Glasgow started here. Glasgow’s next chapter should also start here!

The NE Districts in Glasgow City Centre can complement and help redefine the rest of the city centre (image : Studio for New Realties with Austin-Smith:Lord)

Delivering the DRFs

The DRF Handbooks are intended to be user friendly and action-driven. They should enable citizens, communities, city leaders and stakeholders to define priorities for action – from ‘quick wins’ and hyper local projects to major strategic infrastructure of national significance requiring multi-agency partnerships over the next generation.  The DRF Action Plans identify potential partners, funders and investors from public, private and third sectors. Community empowerment and capacity building, community asset transfer and social enterprise are an integral part of delivering the circular economy and community-led ambitions of the DRFs.

The North-East DRF ‘Handbooks’;

    • Define an ambitious and appealing vision for the NE City Centre and each District to guide future development
    • Enable a mind-set shift in the way to plan, procure and deliver regeneration and development
    • Embed ambitious and practical sustainable urbanism in an holistic way
    • Develop a strategic framework at City Centre and District scale; focussed on creating a well-connected city, with great streets and spaces, thriving Districts and identifying drivers and enablers for change
    • Implement an action-driven, projects-focussed development strategy with ‘quick wins’ and priority projects evaluated against outcomes
    • ‘Get the basics right’ as a precondition to successful regeneration

Key Moves and Drivers for Change

The DRF Handbooks outline a range of projects across all four Districts to contribute to the following key moves and themes;

    • Working with What We Have : by recognising the available space for change and alignment of existing policies, identifying positive uses for vacant and derelict land, prioritising retrofit and repurposing of under-occupied buildings and optimising performance of existing infrastructure.
    • Distinctively Glaswegian Approach : seeking to fuse the city’s creativity and ingenuity with its gallus ‘can do’ spirit to restore and reinterpret the city’s incredible heritage, encourage innovation and support community-led local action.
    • Repopulating the City Centre : improving quality of life for existing communities, whilst accommodating 20,000 new residents in the next 15 years to create compact, mixed 20-minute neighbourhoods in the City Centre with convenient access to community facilities, amenities, services, jobs and city life.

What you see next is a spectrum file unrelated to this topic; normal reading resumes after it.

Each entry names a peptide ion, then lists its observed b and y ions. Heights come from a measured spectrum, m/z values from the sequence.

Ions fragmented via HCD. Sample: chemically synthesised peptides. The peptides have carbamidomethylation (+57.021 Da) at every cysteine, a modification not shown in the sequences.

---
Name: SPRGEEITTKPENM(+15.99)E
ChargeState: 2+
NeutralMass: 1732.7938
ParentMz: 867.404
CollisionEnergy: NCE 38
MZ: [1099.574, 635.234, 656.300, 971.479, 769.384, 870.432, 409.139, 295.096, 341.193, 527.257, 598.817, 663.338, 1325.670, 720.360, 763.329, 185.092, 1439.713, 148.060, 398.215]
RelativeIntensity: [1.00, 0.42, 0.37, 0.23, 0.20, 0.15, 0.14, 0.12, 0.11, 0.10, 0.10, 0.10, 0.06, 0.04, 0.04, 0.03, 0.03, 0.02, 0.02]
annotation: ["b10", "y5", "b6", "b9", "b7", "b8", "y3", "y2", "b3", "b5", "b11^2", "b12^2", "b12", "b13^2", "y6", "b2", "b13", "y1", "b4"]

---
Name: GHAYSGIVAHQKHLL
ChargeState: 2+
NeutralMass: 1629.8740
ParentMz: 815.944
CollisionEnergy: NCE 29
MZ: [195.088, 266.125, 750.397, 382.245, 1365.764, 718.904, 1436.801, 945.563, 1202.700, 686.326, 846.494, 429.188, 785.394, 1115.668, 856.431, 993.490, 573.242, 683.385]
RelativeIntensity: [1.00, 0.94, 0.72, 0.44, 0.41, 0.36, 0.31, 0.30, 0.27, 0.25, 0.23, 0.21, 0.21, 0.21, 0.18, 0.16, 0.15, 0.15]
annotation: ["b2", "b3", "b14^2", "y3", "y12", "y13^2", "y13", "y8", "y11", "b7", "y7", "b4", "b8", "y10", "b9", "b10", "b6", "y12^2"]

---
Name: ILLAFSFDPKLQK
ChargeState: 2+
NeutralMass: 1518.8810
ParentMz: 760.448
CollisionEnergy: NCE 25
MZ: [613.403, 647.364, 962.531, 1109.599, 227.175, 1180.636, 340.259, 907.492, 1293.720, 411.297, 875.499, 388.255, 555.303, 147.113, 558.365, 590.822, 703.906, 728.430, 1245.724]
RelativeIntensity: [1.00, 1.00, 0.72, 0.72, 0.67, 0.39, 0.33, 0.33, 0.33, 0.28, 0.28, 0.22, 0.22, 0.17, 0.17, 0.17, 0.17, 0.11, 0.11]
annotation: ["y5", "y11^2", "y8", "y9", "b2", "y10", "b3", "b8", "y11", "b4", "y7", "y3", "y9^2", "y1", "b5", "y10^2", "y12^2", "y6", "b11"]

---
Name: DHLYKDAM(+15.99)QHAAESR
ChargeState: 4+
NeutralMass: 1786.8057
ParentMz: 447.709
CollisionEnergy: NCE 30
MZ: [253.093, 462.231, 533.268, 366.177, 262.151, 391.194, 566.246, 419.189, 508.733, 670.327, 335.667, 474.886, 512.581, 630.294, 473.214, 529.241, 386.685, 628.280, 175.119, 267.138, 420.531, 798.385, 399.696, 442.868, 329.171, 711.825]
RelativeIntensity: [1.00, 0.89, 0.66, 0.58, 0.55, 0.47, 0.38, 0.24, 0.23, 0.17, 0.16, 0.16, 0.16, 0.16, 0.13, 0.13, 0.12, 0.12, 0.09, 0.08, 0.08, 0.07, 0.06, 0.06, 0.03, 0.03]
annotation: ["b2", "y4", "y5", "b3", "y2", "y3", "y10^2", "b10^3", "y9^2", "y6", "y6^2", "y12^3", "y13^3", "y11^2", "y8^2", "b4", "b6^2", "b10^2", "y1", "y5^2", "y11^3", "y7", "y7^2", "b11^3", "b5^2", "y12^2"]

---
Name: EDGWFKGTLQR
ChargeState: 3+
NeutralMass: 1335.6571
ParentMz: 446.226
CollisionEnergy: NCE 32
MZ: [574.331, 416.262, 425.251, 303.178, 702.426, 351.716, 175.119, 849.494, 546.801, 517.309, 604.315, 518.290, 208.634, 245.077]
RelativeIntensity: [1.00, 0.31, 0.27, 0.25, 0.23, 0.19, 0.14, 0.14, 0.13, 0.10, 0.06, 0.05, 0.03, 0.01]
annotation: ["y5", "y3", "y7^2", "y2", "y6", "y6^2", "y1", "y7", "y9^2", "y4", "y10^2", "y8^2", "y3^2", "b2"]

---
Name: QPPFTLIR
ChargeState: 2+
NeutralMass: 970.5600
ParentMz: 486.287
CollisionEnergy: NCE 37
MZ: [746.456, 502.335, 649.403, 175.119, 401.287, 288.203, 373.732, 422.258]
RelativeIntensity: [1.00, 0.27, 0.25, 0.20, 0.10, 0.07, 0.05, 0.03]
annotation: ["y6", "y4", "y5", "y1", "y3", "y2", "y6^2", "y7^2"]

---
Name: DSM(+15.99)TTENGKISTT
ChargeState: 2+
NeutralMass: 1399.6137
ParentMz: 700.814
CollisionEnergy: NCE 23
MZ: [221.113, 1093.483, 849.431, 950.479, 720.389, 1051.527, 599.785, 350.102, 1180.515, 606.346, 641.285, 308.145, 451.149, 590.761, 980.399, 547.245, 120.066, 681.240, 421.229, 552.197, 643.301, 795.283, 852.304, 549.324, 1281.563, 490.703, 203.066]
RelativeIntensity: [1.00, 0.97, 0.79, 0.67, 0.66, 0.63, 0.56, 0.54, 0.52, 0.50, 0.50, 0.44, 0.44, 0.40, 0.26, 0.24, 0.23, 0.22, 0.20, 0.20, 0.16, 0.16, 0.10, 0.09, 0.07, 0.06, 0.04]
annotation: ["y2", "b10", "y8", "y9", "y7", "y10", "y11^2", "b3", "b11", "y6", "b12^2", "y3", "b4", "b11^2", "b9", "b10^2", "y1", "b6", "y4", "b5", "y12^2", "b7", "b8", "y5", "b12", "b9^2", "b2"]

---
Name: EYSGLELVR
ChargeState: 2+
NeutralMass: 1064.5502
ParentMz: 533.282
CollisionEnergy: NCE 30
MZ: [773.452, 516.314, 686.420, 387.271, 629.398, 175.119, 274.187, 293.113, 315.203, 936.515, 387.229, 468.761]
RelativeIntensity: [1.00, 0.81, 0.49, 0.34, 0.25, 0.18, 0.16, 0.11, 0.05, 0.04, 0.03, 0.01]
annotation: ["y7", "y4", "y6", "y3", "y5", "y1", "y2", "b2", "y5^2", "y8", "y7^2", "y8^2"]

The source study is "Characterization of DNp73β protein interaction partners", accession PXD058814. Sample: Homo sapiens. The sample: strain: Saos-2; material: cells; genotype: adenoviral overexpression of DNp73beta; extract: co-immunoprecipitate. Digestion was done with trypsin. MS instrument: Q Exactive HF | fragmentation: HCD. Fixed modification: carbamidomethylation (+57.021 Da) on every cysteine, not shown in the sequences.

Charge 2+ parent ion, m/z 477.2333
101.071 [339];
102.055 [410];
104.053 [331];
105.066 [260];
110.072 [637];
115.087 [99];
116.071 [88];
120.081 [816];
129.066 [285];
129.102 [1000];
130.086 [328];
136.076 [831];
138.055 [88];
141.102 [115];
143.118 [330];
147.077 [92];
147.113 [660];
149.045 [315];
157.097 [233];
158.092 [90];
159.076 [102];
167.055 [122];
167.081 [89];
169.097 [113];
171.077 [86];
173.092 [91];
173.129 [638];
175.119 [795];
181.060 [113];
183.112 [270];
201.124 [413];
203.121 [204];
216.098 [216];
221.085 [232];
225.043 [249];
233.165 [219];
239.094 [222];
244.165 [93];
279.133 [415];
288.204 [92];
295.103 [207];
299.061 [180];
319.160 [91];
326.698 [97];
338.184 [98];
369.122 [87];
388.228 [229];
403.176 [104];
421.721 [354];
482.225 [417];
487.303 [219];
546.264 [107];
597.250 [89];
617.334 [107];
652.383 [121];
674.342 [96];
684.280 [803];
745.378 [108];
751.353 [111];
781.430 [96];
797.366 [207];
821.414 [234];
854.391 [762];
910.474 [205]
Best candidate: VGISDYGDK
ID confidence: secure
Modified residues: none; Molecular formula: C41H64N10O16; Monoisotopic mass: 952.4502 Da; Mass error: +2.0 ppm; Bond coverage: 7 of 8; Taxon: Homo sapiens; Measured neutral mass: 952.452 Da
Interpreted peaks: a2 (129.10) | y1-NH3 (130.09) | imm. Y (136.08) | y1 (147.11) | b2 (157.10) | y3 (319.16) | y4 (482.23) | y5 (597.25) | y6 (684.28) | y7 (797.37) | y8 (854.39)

• Creating a Dear Green Place : with clean green-blue infrastructure and nature networks connecting between the Clyde, the Canal and the Kelvin by improving existing parks and open spaces, transforming vacant and derelict land, enhancing biodiversity, access to water, nature and places to play, relax, cultivate and enjoy.
    • Well-Connected City : with slow and low traffic neighbourhoods – let’s call them (S)low Traffic Neighbourhoods! – safe child-friendly streets, continuous active travel networks for walking, wheeling and cycling and an integrated bus-subway-metro-train transport system to create an inclusive, accessible and liveable City Centre for all.
    • Great Streets and Spaces : extending the Avenues and restoring historic arterial ‘Great Streets’ across the City Centre and connecting surrounding communities by dissolving the severance caused by the M8 and High Street to create qualitative streets and public spaces that bring the city together. Starting with a focus on rejuvenating the High Street and reducing the impact of the motorway on the City Centre.
    • Thriving and Productive City Centre : with a diverse day and night economy that supports existing businesses, new enterprise and ways of working, championing the globally renowned creative economy, the climate neutral Innovation District and transforming underutilised areas to an urban production zone to sustain a productive and increasingly circular economy.
    • Reinforce Alliances : between the major and leading educational, cultural and healthcare institutions clustered in NE City Centre to collaborate as a unique global alliance, share ideas and resources and be enablers for change and drawing upon knowledge and expertise to have real and practical impact in partnerships with local communities.